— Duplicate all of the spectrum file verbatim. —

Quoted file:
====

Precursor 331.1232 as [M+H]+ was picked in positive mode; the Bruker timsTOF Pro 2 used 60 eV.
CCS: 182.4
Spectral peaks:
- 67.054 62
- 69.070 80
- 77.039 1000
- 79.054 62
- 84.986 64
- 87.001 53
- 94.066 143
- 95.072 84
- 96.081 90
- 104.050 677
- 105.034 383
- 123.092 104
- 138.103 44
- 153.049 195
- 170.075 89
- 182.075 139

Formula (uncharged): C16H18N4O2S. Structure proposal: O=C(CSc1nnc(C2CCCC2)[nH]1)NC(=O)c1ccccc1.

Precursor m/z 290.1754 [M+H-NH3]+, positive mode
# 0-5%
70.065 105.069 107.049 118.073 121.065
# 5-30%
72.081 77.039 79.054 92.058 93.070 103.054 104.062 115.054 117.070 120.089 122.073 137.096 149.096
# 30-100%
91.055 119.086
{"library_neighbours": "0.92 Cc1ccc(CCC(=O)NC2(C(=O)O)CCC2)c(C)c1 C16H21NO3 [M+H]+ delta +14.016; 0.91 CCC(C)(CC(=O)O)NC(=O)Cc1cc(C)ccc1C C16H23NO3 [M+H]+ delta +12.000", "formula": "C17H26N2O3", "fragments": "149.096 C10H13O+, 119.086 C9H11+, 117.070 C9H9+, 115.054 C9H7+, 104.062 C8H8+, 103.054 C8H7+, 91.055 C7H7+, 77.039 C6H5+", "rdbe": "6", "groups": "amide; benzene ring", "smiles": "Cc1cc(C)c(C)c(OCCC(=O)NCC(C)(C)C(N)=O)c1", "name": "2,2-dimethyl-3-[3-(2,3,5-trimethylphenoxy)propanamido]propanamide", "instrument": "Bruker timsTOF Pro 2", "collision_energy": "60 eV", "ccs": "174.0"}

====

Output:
Precursor 331.1232 as [M+H]+ was picked in positive mode; the Bruker timsTOF Pro 2 used 60 eV.
CCS: 182.4
Spectral peaks:
- 67.054 62
- 69.070 80
- 77.039 1000
- 79.054 62
- 84.986 64
- 87.001 53
- 94.066 143
- 95.072 84
- 96.081 90
- 104.050 677
- 105.034 383
- 123.092 104
- 138.103 44
- 153.049 195
- 170.075 89
- 182.075 139

Formula (uncharged): C16H18N4O2S. Structure proposal: O=C(CSc1nnc(C2CCCC2)[nH]1)NC(=O)c1ccccc1.

Precursor m/z 290.1754 [M+H-NH3]+, positive mode
# 0-5%
70.065 105.069 107.049 118.073 121.065
# 5-30%
72.081 77.039 79.054 92.058 93.070 103.054 104.062 115.054 117.070 120.089 122.073 137.096 149.096
# 30-100%
91.055 119.086
{"library_neighbours": "0.92 Cc1ccc(CCC(=O)NC2(C(=O)O)CCC2)c(C)c1 C16H21NO3 [M+H]+ delta +14.016; 0.91 CCC(C)(CC(=O)O)NC(=O)Cc1cc(C)ccc1C C16H23NO3 [M+H]+ delta +12.000", "formula": "C17H26N2O3", "fragments": "149.096 C10H13O+, 119.086 C9H11+, 117.070 C9H9+, 115.054 C9H7+, 104.062 C8H8+, 103.054 C8H7+, 91.055 C7H7+, 77.039 C6H5+", "rdbe": "6", "groups": "amide; benzene ring", "smiles": "Cc1cc(C)c(C)c(OCCC(=O)NCC(C)(C)C(N)=O)c1", "name": "2,2-dimethyl-3-[3-(2,3,5-trimethylphenoxy)propanamido]propanamide", "instrument": "Bruker timsTOF Pro 2", "collision_energy": "60 eV", "ccs": "174.0"}